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Lab: Designing your own classes

In this laboratory, you will extend your knowledge of numeric values in Java. You’ll also explore the creation of classes in Java.


a. Fork and clone the repository.

b. Import your clone into Eclipse.

  • Select File > Import…
  • Click on General and then Existing Projects into Workspace
  • Click Next
  • Under “Select root directory”, enter the path to your clone of the repository on the local filesystem.
  • Click Finish

c. Read through the code to make sure that you understand what it does. You don’t need to know all the details, but a big-picture view is helpful.

d. Bring up the documentation for the three standard classes we’ll be using (links above).


Exercise 1: Multiplication

a. Extend the Fraction class so that it permits multiplication of two fractions. That is, you should add an appropriate multiply method to the class.

b. Write an experiment that allows you to explore the behavior of the new method. (The experiment is simply code in that shows what happens when you multiply two numbers.)

Exercise 2: Fractional portions

As you may know, we can represent every non-negative rational number as a whole number plus a fractional value no smaller than 0 and strictly less than 1.

a. Write a method of the Fraction class, fractional, that identifies and returns this fractional value as a Fraction. Your procedure need only work for positive numbers.

Here are some examples that illustrate what it’s supposed to do.

  Fraction f;

  f = new Fraction(11,3);
  pen.println(f.fractional());  // 2/3

  f = new Fraction(1,2);
  pen.println(f.fractional());  // 1/2

  f = new Fraction (5,2);
  pen.println(f.fractional());  // 1/2

  f = new Fraction(4,2);
  pen.println(f.fractional());  // 0/2 or 0

b. Check/test your procedure and correct any errors.

Exercise 3: From string to fraction

Write and check/test a third constructor for the Fraction class. This constructor should accept a string as a parameter, parse that string, and generate the appropriate fraction. For example,

  Fraction f;
  f = new Fraction("1/4");
  pen.println(f.numerator());   // 1
  pen.println(f.denominator()); // 4
  f = new Fraction("11/5");
  pen.println(f.numerator());   // 11
  pen.println(f.denominator()); // 5
  f = new Fraction("120/3");
  pen.println(f.toReal());      // Approximately 40

You can expect that the string will have two positive integers separated by a slash. You may find it useful to reflect on the indexOf method of the java.lang.String class and on various static methods of the java.lang.Integer class.

Exercise 4: A counter class

Write and experiment with a class, Counter, that generates objects that can count. Objects in class Counter should provide two methods: increment, which adds 1 to the counter, and get, which gets the current value of the counter. Your class needs one zeroary constructor which initializes the counter to 0.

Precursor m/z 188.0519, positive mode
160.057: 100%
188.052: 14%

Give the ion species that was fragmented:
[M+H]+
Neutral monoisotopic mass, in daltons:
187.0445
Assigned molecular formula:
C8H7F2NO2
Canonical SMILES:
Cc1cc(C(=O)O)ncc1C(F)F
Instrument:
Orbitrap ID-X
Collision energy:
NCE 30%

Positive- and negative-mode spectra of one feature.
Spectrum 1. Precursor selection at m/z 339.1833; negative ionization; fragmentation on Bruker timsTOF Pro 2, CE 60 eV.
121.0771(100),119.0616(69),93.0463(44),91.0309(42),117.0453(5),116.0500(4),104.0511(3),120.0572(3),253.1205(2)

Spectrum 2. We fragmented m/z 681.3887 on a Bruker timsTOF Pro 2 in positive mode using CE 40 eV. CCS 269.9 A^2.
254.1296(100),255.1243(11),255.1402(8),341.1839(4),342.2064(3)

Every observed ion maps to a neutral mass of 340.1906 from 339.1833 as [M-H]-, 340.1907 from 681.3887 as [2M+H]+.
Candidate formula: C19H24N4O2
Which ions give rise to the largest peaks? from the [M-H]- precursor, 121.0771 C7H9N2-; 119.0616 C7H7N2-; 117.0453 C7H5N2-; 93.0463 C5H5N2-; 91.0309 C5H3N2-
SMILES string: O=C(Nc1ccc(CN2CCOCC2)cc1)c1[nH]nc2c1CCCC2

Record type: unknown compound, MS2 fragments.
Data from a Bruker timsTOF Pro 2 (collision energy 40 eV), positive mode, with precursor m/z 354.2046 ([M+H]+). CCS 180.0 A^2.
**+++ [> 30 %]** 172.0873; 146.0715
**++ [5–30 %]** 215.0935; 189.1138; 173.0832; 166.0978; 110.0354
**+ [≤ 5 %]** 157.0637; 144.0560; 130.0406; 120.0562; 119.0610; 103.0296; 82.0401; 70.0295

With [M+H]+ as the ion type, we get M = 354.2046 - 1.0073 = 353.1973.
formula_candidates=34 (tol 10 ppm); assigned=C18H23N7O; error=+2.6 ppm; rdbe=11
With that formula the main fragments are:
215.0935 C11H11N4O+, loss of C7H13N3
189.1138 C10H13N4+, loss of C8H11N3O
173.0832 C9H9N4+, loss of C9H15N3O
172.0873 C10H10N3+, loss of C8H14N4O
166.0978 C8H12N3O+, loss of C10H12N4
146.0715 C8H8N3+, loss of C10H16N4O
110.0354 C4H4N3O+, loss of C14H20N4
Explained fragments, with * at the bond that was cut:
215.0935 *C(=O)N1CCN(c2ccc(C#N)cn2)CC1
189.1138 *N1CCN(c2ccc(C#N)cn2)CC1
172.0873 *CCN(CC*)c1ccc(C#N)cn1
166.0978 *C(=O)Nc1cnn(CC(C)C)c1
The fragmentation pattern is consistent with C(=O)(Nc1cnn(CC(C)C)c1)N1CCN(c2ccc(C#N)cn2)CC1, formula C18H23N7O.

Make sure to verify that if you create two separate Counter objects, you can change the two objects separately.

Exercise 5: Printing counters

a. If you’ve included a toString method in Counter, comment it out.

b. What do you expect to happen if we print out a Counter using instructions like the following?

  PrintWriter pen = new PrintWriter(System.out, true);
  Counter c1 = new Counter();
  Counter c2 = new Counter();
  pen.println("c1: " + c1);
  pen.println("c2: " + c2);

c. Check your answer experimentally.

d. As you should have discovered, when a class lacks a toString method, Java chooses a fairly naive representation for printing objects in that class. Add an appropriate toString method (e.g., one that returns the counter surrounded by angle brackets). Then verify that the lines above work as you expect.

Exercise 6: Enhancing counters

a. Update your Counter class to include a second constructor that allows the user to specify a starting value.

b. Update your Counter class to include a reset method that reset the counter to the starting value.

c. Test (or experiment with) both updates to ensure that they work appropriately.

For those with extra time

Extra 1: Simplifying fractions

Update the fraction class so that we simplify each fraction when we create it. In case you’ve forgotten, the simplified version of a fraction has a numerator and denominator with a greatest common divisor of 1; you can create the simplified version by finding the gcd and dividing both numerator and denominator by that gcd.

Extra 2: Further enhancing counters

Identify other methods that would be useful to include in the Counter class and add them.

Extra 3: Further enhancing fractions

Identify other methods that would be useful to include in the Fraction class and add them.